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A dream come true for part-time Myrtle Beach bobsledder

FILE - In this Feb. 12, 200,5 file photo, Mike Kohn pilots USA 2 with Alex Sprague on the brakes through curve 14 during the first heat of the FIBT 2 Man Bobsled World Cup at the Verizon Sports Complex in Lake Placid, N.Y.   (AP Photo/Todd Bissonette, File)
FILE - In this Feb. 12, 200,5 file photo, Mike Kohn pilots USA 2 with Alex Sprague on the brakes through curve 14 during the first heat of the FIBT 2 Man Bobsled World Cup at the Verizon Sports Complex in Lake Placid, N.Y. (AP Photo/Todd Bissonette, File) AP

Bobsledder Mike Kohn was pondering retirement before receiving the most bittersweet phone call of his life late last year.

Close friend and rival Todd Hays, who had all but locked up a spot in the 2010 Olympics, had suffered a career-ending head injury on Dec. 9. He left the doctor's office and immediately called Kohn, a part-time Myrtle Beach resident, to tell him of the news and offer his help.

If Hays couldn't compete at the Olympics in Vancouver, Canada, he wanted to make sure that Kohn did.

"I struggled with it in the beginning, because Todd was such a good friend of mine," Kohn said. "As a competitor that's not really how I wanted to move up, but I did some soul searching on the issue and kind of determined that it was an unfortunate accident and I also had a responsibility to help out the country."

Kohn's two- and four-man bobsled teams were longshots to earn a spot in the Olympics before Hays' crash, but the accident gave him an opening if his teams could earn enough International Bobsleigh and Tobogganing Federation points by competing in pre-Olympic events around the world. He earned the necessary two-man points in a Swiss World Cup event on Jan. 16 and then qualified in the four-man a day later.

Kohn, a 37-year-old Columbia native, will be participating in the Olympics for the second time. He was a brakeman in 2002 and an alternate four years ago.

Hays and Kohn played an integral part in helping American bobsledding regain respect around the world eight years ago at the Salt Lake City games. Hays' four-man team won a silver medal and Kohn's team won the bronze, the United States' first medals in the bobsled since 1956.

It was memories like that one that made it so tough for Kohn to see Hays' career end.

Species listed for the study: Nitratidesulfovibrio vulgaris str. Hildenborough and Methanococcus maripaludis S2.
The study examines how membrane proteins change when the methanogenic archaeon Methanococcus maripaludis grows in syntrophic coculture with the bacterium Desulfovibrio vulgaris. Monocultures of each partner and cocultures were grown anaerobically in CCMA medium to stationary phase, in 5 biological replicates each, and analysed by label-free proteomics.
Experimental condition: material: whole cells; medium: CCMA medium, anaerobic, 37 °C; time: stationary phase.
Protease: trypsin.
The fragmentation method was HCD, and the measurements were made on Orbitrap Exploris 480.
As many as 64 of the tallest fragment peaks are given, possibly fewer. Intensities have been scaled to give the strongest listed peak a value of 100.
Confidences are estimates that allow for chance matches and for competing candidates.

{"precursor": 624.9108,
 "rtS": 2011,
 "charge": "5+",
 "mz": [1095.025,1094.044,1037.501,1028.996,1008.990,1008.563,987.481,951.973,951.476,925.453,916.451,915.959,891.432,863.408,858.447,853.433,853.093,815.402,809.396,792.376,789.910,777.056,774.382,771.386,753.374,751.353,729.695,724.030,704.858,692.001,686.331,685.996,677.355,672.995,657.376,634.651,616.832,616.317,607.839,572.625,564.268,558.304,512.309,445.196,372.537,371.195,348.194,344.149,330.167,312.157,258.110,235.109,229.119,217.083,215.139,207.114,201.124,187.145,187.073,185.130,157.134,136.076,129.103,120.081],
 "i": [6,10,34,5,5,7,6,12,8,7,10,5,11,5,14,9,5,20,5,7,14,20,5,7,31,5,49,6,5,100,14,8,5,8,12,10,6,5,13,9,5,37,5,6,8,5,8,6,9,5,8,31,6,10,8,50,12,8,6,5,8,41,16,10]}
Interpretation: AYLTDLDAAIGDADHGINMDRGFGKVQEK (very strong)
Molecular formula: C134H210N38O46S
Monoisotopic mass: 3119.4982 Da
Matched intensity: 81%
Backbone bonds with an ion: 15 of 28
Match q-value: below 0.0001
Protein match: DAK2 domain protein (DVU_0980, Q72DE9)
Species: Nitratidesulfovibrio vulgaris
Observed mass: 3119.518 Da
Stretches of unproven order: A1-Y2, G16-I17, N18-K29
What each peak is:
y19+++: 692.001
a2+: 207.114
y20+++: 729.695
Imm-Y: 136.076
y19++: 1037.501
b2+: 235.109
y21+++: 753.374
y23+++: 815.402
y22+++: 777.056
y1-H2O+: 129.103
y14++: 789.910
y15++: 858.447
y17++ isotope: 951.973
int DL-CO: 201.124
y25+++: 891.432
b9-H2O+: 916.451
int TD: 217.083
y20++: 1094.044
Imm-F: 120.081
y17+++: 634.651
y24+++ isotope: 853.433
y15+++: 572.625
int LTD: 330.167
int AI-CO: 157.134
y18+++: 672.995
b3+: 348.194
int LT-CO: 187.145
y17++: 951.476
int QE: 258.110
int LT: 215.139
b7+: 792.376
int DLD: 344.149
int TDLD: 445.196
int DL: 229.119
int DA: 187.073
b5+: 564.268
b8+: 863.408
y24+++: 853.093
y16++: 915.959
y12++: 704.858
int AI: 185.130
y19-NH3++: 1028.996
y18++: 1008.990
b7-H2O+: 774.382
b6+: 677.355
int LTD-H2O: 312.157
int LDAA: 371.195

"I really hope he doesn't feel bad, because that's just part of competition," Hays said. "It wasn't going to do me any good to sit around and cry about it, and I just wanted to give him a heads up that he needed to prepare, because time was limited. I wanted to give him every opportunity he could to get ready.

"He's taken his opportunity, and now he gets a chance at the big show."

This will be Kohn's first Olympic berth as a driver - the central figure on a bobsled team. It has taken him two decades to reach the sport's ultimate destination in the lead role.

He was running track at George Mason University when he was approached about bobsledding in 1990. After competing as the youngest Olympic hopeful at the 1991 U.S. trials, Kohn spent more than a decade traveling around the globe for World Cup events before his Olympic dreams finally came true with a medal in 2002.

Yet, in many ways, this experience will be even more meaningful.

"Most of it is in my hands as a driver, so it's probably more rewarding," Kohn said. "I was happy to go as a brakeman, but I always wanted to go as a driver. Ever since I got started that was my ultimate goal."

It almost never happened, because Kohn was ready to give up the sport last year. An Army National Guardsman in northern Virginia, he had been putting off long-term goals in the military. He plans to attend Army Officer Candidate School and wants to eventually deploy overseas.

But those goals will have to wait until after the Vancouver games. Kohn and Co. will compete in two-man heats starting Feb. 20 and will compete in the four-man six days later. Kohn isn't expected to medal, but that doesn't matter.

"This is definitely it," Kohn said of his career. "Twenty years is more than enough. I've been fortunate enough to go to one Olympics already. We'd like to repeat that [medal], but regardless of whether I win a gold or we finish dead last, I think we've already accomplished a lot just to be able to represent the United States in the Olympic games.

"It's going to be rewarding for me. ... I love the sport, and I've been fortunate in life I've found something I love to do. It will be a swan song moment for me. It'll be my last run at it. I'll have a smile on my face, no question."

To view Hoke's CCU sports blog, "The Roost," go to TheSunNews.com.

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